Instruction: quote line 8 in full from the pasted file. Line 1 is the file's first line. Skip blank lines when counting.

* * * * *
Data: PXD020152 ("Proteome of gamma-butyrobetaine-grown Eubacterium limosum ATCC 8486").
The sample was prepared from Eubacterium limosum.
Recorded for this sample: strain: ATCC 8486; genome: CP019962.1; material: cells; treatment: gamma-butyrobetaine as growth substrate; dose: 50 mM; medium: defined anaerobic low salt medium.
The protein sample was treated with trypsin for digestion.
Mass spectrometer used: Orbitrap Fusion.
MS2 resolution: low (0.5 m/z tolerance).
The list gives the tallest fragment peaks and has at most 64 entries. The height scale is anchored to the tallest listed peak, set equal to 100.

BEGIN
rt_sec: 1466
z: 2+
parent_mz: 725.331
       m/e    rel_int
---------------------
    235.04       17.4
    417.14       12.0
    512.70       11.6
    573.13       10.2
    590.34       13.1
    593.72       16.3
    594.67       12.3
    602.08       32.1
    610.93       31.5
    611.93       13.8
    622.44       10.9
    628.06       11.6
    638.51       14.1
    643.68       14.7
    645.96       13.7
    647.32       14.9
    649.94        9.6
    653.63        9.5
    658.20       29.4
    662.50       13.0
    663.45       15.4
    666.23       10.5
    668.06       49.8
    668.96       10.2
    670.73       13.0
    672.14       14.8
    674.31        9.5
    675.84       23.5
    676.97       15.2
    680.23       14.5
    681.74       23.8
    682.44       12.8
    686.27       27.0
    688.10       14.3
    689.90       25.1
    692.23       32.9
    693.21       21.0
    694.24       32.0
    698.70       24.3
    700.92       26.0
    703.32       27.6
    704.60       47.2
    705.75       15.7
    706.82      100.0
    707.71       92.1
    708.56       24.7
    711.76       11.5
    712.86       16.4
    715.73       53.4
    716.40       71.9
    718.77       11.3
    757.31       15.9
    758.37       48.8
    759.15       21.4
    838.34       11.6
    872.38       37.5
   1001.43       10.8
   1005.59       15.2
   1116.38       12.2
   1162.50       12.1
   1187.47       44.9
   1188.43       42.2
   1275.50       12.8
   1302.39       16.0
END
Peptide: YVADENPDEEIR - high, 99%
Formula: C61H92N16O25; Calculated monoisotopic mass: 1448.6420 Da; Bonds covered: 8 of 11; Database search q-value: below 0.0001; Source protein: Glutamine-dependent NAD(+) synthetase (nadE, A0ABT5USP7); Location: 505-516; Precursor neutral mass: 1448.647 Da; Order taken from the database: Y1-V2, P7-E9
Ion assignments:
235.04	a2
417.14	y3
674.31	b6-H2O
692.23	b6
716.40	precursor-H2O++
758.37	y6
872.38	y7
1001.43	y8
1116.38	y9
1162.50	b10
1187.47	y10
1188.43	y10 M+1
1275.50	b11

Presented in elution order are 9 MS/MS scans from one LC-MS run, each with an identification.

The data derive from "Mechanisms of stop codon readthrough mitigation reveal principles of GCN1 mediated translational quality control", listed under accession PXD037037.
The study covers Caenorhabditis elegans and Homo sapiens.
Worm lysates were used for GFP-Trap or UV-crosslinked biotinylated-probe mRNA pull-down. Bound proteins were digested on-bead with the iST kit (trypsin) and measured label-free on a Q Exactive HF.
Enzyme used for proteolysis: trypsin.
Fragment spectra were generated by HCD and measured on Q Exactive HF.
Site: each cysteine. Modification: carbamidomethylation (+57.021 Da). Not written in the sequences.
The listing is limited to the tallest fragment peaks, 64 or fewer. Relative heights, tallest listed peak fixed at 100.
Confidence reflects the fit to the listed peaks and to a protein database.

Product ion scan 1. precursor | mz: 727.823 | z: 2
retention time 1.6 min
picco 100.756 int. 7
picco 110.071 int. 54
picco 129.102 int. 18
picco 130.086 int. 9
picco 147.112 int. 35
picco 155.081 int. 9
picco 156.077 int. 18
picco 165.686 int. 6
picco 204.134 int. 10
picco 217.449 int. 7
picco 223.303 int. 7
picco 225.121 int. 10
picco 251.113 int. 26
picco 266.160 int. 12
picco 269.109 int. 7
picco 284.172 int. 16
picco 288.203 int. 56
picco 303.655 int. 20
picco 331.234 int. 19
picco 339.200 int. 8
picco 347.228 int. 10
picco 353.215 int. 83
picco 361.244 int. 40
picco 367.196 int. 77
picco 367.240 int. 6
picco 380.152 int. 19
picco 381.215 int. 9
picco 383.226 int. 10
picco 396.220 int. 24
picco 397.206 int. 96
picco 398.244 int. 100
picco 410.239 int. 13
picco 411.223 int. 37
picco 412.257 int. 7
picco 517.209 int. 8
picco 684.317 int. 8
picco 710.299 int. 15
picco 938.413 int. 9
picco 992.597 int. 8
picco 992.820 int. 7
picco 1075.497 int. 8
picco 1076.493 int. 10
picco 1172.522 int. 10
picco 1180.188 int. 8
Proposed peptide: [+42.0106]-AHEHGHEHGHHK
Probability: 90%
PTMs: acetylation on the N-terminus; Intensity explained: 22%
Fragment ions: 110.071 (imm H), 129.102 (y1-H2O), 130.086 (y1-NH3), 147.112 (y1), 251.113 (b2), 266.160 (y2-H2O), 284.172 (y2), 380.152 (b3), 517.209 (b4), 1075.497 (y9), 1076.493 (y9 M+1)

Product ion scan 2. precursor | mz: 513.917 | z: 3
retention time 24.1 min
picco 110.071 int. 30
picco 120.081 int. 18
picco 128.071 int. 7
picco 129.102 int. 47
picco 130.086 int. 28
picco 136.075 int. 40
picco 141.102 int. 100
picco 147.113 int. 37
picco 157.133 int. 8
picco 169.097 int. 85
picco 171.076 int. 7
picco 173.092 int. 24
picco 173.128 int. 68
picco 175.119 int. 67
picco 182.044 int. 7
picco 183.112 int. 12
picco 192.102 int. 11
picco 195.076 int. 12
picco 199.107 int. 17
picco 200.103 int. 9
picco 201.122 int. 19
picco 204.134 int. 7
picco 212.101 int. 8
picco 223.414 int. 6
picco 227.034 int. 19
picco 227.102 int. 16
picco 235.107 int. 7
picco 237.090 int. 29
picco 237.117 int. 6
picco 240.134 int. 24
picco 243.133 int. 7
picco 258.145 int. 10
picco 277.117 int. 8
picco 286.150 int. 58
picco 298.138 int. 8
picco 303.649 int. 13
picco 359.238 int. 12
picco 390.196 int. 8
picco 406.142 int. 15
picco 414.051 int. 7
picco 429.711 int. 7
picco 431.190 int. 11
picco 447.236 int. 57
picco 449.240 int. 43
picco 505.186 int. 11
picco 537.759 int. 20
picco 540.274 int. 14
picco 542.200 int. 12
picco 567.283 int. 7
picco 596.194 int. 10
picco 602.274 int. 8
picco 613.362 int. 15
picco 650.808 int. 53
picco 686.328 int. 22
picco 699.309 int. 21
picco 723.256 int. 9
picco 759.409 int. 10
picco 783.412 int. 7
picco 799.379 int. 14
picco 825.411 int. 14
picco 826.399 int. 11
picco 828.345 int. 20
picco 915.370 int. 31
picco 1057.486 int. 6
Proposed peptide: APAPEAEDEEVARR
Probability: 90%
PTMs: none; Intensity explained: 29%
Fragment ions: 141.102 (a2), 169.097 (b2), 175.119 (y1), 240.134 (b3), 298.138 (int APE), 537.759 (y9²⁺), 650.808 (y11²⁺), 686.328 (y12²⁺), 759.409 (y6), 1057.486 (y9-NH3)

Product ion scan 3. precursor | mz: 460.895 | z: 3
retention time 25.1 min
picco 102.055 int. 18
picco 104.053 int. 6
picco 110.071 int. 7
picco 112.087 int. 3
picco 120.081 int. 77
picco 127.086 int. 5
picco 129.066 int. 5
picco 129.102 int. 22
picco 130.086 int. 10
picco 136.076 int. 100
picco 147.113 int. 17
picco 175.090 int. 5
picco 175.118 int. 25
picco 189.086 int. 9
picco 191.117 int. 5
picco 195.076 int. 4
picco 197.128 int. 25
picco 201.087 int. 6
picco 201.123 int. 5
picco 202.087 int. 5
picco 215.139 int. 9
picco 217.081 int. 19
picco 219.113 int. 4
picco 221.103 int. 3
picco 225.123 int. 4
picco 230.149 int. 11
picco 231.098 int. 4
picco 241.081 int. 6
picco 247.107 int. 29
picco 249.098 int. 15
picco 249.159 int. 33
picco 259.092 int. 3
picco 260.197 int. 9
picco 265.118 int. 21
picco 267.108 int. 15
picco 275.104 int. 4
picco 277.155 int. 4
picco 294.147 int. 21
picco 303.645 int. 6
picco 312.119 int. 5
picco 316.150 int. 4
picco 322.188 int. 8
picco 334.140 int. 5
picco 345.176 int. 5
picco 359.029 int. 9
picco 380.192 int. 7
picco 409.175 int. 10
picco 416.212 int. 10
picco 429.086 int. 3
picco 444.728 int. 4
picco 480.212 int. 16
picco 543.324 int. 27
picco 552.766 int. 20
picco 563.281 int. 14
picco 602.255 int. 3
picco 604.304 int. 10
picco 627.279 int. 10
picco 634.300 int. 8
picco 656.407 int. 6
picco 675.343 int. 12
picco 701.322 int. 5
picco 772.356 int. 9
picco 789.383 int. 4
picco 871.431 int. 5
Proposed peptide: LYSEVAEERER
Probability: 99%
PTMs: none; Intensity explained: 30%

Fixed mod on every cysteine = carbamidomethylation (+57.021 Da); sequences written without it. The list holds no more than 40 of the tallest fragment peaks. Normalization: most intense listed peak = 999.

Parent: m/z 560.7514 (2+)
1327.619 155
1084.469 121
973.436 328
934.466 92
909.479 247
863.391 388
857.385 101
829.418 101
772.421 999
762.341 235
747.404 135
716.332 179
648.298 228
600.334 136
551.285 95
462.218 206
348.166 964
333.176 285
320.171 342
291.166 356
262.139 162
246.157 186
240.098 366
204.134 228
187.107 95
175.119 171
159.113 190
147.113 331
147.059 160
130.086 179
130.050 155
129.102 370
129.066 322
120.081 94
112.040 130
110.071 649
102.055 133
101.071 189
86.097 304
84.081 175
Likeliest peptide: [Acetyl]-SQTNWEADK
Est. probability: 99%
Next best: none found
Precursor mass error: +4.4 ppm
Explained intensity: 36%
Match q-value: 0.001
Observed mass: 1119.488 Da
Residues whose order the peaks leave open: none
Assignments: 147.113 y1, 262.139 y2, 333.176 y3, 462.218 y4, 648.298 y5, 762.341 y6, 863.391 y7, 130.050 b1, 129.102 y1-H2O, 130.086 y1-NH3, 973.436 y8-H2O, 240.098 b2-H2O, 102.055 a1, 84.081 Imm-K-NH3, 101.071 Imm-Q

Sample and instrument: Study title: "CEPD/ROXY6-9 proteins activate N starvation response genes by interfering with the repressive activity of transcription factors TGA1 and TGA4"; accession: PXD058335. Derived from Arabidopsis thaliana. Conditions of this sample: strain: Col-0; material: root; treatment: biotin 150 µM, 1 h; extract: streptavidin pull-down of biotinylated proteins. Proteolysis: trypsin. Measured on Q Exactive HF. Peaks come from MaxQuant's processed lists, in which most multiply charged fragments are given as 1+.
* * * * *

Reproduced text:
BEGIN